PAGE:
As technology advances, runners are offered more and more metrics and measurables that are accessible from the wrist.
My first Garmin (Forerunner 110) displayed simply distance, time and pace, with HR available via an external sensor. Now, with the support of other external sensors and pods, watches will provide us with cadence, vertical oscillation, ground contact time and stride length. With the exception of cadence, I question just what we can do with this additional information, certainly as mere mortal runners anyway.
The latest, and of course greatest, metric available to us is running power. I’m not a particularly keen cyclist, but I appreciate that power has been used for some time in cycling and I’m told it is a reliable measure of work done. Well, that’s exactly what it is! With that in mind then, it’s no surprise that it has now been introduced into the running world.
The most popular running power meter that is available on the market today is the Stryd, which is a foot pod that claims to be highly accurate. Tests have been carried out on the Stryd’s ability to gauge pace and it does indeed prove itself to be very accurate. However, as power is relatively new in the running game, the question remains as to just how accurate it is at gauging power.
Garmin have recently announced that they will be introducing running power metrics into their more high-end watches (anything with a barometric altimeter). This will be achieved by using Garmin’s Running Dynamics metrics, which can be measured using the RD pod or one of the newer HRM’s within the Garmin range. So, providing you already have a compatible watch, that will be around £60 for the pod/HRM, assuming you don’t already have one of these too, against the £200 Stryd pod. No contest it would seem.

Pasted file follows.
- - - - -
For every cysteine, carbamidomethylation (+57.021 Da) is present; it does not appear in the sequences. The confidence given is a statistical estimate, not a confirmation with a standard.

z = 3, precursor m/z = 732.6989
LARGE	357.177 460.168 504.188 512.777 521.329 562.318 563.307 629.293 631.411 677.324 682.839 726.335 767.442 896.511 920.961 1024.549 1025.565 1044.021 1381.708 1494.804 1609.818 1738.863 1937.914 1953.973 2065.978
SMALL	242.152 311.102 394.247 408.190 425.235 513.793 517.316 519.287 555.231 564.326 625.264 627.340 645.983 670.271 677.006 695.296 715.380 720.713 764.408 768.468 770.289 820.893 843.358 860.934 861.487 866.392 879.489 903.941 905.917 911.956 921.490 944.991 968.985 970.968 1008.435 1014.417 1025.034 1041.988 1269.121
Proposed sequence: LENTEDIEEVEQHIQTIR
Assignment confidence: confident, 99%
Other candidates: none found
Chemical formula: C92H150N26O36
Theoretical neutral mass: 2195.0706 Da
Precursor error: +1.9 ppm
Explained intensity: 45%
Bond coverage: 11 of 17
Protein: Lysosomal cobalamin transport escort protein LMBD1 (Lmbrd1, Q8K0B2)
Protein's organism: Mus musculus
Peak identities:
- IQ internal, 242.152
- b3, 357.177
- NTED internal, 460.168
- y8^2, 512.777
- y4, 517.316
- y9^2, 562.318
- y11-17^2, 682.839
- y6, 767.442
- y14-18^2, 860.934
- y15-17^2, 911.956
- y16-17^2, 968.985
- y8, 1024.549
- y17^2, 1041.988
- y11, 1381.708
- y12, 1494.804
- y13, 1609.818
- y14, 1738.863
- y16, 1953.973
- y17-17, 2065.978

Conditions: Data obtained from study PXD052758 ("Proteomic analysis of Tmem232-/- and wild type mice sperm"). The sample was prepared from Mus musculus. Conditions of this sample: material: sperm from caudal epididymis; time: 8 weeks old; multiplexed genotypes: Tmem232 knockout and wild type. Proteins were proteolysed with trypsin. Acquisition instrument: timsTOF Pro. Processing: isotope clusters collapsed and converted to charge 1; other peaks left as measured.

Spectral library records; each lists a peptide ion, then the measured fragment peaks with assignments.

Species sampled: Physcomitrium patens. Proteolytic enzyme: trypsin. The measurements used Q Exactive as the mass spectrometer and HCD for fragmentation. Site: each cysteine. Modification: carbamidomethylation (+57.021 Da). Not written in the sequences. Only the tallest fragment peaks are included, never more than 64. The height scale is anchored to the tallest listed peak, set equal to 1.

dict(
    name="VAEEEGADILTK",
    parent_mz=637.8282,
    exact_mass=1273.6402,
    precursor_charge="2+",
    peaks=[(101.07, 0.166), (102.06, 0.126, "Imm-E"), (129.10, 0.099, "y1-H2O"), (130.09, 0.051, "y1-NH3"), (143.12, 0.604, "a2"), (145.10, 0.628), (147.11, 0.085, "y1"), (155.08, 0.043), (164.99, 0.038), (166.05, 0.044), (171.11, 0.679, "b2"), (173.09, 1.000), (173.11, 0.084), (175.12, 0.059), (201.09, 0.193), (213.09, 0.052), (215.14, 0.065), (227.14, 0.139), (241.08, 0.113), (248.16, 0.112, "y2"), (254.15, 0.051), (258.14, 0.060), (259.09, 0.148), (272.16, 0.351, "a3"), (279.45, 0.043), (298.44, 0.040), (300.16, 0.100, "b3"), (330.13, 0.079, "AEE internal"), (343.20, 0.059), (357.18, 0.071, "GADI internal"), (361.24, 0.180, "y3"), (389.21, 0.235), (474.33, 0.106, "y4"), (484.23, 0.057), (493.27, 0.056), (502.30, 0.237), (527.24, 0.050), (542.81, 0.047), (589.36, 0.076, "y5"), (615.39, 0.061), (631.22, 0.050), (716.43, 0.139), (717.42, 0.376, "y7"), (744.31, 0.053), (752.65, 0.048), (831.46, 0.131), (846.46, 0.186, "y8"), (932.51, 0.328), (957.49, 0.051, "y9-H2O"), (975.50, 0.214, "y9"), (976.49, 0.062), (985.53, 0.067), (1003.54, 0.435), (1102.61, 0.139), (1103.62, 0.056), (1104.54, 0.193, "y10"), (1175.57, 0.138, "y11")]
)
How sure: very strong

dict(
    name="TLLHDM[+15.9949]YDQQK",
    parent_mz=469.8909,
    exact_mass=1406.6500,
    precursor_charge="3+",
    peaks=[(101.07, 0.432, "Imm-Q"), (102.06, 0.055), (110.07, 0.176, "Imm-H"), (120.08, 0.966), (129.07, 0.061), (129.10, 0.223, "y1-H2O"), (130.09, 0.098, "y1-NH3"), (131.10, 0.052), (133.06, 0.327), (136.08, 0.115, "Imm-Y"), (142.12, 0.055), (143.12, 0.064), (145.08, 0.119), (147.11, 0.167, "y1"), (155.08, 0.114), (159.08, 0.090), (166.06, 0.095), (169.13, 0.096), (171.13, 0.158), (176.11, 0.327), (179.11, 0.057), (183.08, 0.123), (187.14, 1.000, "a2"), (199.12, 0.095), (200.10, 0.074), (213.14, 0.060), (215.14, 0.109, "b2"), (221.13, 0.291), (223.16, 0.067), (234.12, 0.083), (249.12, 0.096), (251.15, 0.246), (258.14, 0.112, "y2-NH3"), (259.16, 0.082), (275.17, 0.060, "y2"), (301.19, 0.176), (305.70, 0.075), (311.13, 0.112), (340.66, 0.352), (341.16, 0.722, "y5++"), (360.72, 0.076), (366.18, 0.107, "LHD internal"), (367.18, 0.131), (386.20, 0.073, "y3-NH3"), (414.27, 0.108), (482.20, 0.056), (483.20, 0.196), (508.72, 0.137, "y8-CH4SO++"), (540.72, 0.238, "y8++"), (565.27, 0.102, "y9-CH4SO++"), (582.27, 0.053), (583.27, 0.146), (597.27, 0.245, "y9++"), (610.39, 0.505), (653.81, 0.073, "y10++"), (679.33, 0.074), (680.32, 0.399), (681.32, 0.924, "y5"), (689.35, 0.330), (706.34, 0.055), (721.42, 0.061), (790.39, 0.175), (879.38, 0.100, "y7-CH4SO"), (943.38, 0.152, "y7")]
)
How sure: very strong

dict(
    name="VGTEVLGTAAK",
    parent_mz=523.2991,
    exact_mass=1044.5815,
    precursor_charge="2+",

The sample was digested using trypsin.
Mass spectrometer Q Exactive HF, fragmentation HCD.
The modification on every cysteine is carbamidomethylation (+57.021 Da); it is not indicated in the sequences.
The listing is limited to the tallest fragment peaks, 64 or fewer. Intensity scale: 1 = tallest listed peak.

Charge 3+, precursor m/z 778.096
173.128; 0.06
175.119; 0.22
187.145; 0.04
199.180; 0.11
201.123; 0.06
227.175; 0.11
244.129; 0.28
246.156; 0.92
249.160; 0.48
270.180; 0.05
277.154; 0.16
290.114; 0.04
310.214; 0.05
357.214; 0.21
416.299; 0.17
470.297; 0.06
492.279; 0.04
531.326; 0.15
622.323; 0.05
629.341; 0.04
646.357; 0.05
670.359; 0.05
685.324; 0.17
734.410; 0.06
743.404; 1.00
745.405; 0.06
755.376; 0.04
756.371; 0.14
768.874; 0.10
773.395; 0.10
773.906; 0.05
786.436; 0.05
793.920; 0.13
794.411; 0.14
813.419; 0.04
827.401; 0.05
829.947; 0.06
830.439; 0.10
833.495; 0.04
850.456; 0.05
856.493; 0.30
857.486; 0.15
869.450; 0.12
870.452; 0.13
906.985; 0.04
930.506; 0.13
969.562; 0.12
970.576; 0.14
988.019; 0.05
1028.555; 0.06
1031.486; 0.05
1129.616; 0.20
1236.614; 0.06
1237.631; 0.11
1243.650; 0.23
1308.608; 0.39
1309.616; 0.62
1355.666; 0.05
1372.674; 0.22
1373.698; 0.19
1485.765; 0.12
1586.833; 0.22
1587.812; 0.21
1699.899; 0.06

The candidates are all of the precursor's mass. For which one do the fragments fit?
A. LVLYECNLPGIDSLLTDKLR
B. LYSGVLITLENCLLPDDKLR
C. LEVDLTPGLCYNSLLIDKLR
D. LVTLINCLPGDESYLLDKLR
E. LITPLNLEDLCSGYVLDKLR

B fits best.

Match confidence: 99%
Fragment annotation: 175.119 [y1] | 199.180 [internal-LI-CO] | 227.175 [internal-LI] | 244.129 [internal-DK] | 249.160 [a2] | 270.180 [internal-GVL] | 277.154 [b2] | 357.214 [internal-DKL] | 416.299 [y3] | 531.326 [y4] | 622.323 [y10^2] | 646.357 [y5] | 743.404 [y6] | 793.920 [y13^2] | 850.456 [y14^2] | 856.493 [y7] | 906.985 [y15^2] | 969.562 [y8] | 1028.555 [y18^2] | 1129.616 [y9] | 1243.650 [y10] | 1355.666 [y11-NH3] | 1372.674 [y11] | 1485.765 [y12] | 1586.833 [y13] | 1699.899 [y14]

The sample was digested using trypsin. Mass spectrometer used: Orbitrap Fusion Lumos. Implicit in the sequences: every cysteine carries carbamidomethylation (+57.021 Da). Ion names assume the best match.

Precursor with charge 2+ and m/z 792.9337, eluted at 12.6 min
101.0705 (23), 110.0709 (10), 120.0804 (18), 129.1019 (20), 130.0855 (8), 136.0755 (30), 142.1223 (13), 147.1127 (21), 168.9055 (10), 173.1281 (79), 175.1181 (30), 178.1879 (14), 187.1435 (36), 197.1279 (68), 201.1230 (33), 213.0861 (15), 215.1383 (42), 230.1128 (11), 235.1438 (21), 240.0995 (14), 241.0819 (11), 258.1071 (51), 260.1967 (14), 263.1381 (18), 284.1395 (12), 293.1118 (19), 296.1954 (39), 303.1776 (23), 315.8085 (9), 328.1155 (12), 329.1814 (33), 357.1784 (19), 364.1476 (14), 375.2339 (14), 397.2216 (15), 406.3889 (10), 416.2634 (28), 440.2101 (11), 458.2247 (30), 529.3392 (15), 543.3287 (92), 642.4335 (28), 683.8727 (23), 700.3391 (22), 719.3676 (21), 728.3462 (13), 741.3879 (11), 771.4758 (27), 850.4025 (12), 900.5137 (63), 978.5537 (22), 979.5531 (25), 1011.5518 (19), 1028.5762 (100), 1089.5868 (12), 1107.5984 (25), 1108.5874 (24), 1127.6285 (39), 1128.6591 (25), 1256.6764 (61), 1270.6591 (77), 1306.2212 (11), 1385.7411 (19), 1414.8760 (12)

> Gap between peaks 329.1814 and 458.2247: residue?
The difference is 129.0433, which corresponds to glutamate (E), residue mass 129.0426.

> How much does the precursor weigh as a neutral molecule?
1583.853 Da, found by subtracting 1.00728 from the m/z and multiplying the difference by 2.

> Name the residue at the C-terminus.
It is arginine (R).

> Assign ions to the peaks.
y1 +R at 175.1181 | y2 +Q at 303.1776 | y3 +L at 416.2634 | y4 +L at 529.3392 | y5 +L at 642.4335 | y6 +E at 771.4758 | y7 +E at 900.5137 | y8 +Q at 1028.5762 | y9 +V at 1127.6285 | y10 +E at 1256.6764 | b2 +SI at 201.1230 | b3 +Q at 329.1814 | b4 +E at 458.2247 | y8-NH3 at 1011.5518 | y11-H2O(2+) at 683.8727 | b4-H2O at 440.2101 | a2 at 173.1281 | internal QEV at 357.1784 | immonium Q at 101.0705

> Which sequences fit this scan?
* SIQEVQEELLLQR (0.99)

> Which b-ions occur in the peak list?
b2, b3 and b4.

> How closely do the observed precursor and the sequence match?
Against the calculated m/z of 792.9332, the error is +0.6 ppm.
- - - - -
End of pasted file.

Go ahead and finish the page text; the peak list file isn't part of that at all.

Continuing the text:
However, early tests by DC Rainmaker show that there are big differences between measurements of the two. During the same run, the test showed disparities of 100-150 watts, with Garmin figures coming out higher than Stryd. The general consensus within the blogging world is that it is the Garmin that is off here, as opposed to the Stryd. With the additional testing that has been carried out on the Stryd, you would have to agree. My point surrounding a lack of data to compare it to still stands though.
I suppose if you’re looking to maintain a steady level of power throughout a race, then the accuracy/disparities matter very little. As long as the figure is consistent with increasing/decreasing when you would expect it to, then the actual figure holds little importance. If you’re comparing against someone else’s power readings though, well that’s a different matter.
I was looking at the Stryd, debating whether it was worth the investment. For someone at my level of running, I’m not convinced that it is. I will give the Garmin running power feature a try though. I already have a compatible watch and I will be getting a new HRM replacement very soon anyway, hopefully for Xmas. With the R & D budget that Garmin have, you would have to back them to get it right in the long run. There will undoubtedly be some teething problems, but I think they will get there in the end.
It’s a shame that we are becoming more and more reliant on metrics and measurables. This all takes away from the best part of running. The fact that you don’t need anything other than a pair of trainers to get out there and enjoy the sport. As we see improvements in our running though, we are constantly looking at different ways of improving our race times. Companies like Garmin and Stryd, among others, play on this by providing us with more ways of tracking our progress, charging us more and more each time in the process. It almost takes some of the skill out of running too. Knowing how much you can push your own body, when you need to hold back and when you can push on. This should be done by feel, rather than keeping an eye on a figure on a watch face.